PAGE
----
Month June 2014

2013 Houghton Faith and Justice Symposium

What do faith and justice look like when they intersect with poverty and hunger?
Last week, the Houghton College Center for Faith, Justice and Global Engagement invited hundreds to respond to issues of poverty and hunger during its third annual Faith and Justice Symposium. The official theme of the symposium was “Global Poverty & Hunger: Unveiling the Connections, Seeking Solutions”. Those who attended were challenged to use their voices to break the systematic injustice that keeps hungry people trapped in poverty.

The Faith and Justice Symposium began on Wednesday, September 25 as Dr. Calenthia Dowdy addressed those on the Houghton Campus during a chapel session. She challenged those in attendance to take a step further than having compassion for poor people or caring for poor people. We are called to action. We must walk with the poor in the fight against poverty and hunger, ensuring that we do not judge or marginalize them. This theme continued for the duration of the symposium as numerous special speakers addressed the intrinsic link between poverty and hunger. Experts in various fields of study or work, including food security, immigration reform, vulnerable populations, arts, advocacy, and theology, explained the multidimensional aspects of poverty in the world. As attention was placed on the key issues of poverty and hunger, participants were challenged to respond with authentic engagement.

Eugene Cho was featured in a chapel service on Friday, September 27, after giving a short devotional thought to kick of Friday morning. Rachel Woodworth, a junior at Houghton College, expressed gratitude for Eugene Cho’s message:

“He called me out on the gap between love of justice and the actual practice and pursuit of justice…His invitation to join in Christ’s redeeming and restoring work was hard to refuse.”

Over the course of the symposium, a wide range of events were held, appealing to a variety of interests. A few of the highlights include the interactive Hunger Dinner during which participants received a colored card that represented a specific income level. Each income level indicated which meal the participant would receive, the highest income level being a steak dinner, the lowest being a glass of water. There was a time of reflection and debriefing on the experience, focused on how people felt and responded in each context.

Other events included opportunity for artistic expression as participants reflected on hunger. An art exhibit and coffeehouse time, led by Tracy Howe Wispelwey of Restoration Village Arts, was held Thursday night and participants were invited to express their personal reflections on hunger as they painted plates, a project entitled ‘A Full Plate’. These plates will be featured in Houghton’s Ortlip Gallery and down at another art show organized by Houghton Alum, Charlotte Keniston ’07, as part of her Master’s Thesis project. Additionally, representatives from the organization, Bread for the World, compelled participants to engage with world hunger even further as they led a seminar on Friday morning entitled “Hunger 101—Exploring the Basics, Finding our Roots, Acting in Faith”.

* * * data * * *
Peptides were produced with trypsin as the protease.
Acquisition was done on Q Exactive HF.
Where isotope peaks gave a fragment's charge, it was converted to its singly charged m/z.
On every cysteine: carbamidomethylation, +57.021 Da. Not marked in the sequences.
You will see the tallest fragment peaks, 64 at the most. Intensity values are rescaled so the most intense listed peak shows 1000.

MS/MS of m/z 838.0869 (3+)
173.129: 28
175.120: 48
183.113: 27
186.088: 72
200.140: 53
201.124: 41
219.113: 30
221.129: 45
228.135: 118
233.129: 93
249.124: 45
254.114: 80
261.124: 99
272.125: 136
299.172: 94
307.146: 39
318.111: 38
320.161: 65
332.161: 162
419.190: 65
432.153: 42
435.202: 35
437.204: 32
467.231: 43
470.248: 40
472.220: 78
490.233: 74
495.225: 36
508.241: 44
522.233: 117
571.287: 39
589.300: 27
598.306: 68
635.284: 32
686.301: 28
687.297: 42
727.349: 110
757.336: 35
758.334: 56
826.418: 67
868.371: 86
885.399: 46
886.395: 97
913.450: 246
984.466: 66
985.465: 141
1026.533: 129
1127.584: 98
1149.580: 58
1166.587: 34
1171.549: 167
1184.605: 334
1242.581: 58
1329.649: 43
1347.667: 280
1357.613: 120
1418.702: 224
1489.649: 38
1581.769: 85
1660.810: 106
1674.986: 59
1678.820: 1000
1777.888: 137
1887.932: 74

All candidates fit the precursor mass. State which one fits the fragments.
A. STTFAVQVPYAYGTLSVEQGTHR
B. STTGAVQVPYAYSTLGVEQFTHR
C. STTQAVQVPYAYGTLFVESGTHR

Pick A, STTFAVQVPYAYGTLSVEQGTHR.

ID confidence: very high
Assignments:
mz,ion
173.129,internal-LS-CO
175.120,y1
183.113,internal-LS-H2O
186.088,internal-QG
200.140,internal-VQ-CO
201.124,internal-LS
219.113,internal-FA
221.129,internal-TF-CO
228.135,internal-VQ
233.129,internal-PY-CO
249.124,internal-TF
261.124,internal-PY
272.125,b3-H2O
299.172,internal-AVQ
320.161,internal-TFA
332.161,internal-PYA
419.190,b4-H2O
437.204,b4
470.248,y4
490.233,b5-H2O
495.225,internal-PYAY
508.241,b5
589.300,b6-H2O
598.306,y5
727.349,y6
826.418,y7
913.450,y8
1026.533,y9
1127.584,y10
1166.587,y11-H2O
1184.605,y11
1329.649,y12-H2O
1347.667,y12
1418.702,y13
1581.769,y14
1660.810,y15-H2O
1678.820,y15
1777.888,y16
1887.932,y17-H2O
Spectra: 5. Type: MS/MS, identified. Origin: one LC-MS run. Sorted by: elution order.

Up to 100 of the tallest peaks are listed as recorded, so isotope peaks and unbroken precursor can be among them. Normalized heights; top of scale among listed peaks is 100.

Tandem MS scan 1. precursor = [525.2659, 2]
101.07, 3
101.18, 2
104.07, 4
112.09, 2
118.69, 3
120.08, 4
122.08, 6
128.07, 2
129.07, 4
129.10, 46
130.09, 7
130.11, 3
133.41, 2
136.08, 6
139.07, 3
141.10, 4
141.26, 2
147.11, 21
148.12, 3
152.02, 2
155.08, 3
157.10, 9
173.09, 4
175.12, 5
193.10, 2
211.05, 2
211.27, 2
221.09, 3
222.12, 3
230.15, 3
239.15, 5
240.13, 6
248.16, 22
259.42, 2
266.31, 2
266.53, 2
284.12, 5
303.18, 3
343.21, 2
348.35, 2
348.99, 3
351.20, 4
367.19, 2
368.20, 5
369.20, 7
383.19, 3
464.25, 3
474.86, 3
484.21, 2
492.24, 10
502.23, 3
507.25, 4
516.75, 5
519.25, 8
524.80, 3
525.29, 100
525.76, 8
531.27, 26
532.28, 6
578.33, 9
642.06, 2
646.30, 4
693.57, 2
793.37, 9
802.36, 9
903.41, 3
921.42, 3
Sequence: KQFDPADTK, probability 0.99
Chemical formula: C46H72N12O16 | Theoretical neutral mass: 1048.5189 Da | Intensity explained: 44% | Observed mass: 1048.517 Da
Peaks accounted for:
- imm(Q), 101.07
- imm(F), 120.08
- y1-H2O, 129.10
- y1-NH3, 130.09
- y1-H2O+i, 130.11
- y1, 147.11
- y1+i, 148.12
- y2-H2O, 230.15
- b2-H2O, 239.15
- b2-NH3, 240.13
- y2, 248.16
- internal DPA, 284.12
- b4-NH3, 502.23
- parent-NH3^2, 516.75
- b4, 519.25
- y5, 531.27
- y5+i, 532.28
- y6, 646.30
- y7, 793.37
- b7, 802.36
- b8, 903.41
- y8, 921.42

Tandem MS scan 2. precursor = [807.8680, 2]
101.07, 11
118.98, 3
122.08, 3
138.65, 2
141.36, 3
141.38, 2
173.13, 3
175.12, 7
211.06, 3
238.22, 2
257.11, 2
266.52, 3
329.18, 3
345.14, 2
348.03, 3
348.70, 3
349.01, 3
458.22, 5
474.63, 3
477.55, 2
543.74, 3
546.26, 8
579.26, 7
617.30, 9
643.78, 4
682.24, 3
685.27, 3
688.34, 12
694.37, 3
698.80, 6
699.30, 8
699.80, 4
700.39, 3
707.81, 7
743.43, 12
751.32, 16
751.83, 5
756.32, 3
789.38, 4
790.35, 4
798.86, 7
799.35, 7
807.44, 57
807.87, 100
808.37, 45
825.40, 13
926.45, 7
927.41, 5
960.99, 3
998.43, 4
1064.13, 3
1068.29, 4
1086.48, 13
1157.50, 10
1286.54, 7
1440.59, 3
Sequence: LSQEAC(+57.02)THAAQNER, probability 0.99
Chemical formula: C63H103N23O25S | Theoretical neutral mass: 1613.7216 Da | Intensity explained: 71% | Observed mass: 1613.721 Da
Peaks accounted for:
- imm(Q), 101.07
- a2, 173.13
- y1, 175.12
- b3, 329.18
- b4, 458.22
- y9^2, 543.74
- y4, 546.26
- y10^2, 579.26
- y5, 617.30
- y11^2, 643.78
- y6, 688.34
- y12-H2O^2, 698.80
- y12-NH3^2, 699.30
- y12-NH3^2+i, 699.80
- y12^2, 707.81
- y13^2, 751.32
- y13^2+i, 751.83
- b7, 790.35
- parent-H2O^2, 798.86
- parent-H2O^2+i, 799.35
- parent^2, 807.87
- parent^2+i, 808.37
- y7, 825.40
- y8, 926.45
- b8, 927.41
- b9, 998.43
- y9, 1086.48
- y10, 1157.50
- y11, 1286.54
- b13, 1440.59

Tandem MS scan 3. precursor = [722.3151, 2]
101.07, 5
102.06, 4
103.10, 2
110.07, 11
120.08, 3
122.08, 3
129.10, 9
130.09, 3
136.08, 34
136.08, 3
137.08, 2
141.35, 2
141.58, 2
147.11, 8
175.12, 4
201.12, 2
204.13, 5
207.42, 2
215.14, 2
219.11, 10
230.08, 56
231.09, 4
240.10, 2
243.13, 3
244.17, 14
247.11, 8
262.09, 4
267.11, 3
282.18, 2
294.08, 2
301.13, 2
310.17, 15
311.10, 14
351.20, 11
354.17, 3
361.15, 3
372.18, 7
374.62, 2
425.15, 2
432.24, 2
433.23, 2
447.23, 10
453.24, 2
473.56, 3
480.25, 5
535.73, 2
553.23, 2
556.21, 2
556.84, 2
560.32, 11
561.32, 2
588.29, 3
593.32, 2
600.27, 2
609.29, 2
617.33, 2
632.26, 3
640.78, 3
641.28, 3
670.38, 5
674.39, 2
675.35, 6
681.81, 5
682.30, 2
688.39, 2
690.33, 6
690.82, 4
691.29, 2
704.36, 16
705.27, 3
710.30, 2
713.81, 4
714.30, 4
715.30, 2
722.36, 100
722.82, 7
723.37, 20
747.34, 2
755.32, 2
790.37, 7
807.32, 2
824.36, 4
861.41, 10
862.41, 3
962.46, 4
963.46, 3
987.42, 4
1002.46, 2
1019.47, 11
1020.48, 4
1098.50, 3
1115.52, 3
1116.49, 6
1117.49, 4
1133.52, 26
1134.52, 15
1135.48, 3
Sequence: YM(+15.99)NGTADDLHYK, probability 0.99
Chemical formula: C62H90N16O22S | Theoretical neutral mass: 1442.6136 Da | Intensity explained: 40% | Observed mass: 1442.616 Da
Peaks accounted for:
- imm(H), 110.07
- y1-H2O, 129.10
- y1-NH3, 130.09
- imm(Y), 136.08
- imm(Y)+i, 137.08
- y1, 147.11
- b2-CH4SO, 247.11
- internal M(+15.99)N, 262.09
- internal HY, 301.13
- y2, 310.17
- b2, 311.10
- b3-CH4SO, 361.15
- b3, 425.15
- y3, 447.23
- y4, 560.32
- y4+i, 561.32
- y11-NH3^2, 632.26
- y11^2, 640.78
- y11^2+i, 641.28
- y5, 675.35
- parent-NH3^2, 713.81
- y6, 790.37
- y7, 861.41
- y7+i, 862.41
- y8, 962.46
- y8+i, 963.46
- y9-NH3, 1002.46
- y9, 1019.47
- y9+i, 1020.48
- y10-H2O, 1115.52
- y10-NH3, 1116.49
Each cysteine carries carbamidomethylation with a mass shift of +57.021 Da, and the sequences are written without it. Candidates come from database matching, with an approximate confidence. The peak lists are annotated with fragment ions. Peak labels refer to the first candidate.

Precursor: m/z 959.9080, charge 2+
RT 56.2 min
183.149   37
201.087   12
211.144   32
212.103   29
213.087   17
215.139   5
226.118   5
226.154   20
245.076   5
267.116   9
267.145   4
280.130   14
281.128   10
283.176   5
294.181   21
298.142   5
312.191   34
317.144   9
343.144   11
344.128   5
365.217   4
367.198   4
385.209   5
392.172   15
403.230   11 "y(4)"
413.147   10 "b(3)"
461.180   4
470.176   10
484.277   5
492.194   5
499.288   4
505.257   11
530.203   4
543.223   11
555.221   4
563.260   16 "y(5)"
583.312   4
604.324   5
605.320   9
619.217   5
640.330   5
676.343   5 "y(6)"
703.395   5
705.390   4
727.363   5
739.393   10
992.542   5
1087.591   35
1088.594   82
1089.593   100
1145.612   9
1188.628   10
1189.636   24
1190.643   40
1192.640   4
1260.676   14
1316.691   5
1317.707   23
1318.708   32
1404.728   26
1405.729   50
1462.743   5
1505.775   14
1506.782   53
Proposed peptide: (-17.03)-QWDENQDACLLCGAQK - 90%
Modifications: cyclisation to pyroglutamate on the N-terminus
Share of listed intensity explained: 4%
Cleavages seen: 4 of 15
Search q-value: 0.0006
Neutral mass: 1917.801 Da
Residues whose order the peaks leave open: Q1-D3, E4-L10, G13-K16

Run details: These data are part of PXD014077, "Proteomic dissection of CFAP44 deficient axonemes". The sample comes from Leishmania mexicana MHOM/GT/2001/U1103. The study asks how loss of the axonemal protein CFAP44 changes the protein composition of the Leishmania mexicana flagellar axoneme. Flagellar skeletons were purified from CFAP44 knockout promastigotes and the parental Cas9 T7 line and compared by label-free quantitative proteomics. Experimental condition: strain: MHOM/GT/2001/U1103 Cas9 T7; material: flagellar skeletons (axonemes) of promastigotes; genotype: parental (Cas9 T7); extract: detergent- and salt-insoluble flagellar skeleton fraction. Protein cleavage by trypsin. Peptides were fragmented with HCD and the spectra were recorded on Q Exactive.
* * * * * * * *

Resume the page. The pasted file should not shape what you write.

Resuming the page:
The events of the symposium reflected a great need for an active response to hunger at a local level, even as the issue was addressed on a global scale. Representatives from Allegany County, where Houghton is situated, participated in a panel discussion which focused on poverty and hunger in the county. On Friday evening, following a showing of “A Place At the Table”, a film which addressed poverty in the United States, there was a time of collective reflection and response. Then, Saturday morning, the 28th of September, participants were given opportunity for service as they visited a local organization, Wellspring Ministries, for which students had collected a variety of canned food items, pulled from a list they had sent to Houghton.

 Overall, the Faith and Justice Symposium of 2013 received a powerful reaction from the Houghton student body. A senior at Houghton College, Brittany Libby, referred to the symposium as “inspiring” as it provides an “opportunity to create a dialogue between peers at school and to be hands on with issues that are not only in textbooks but are relevant to our community”. Connor Vogan, from the graduating class of 2015, appreciated the symposium as it “served as a great reminder … of the power that exists within the body of Christ worldwide, and ways in which that power can be used to bring about social justice, restoration, and transformation to the marginalized”.

Hunger and poverty impede development as it suppresses the social, psychological, spiritual, and economic wellbeing of millions of people. We are called to an active response. Joining with this call, the Houghton College Center for Faith, Justice and Global Engagement invites all who will listen to engage with poverty and hunger. Join us as we continue the conversation. We will not stop advocating for justice that changes programs, practices and policies, both locally and globally.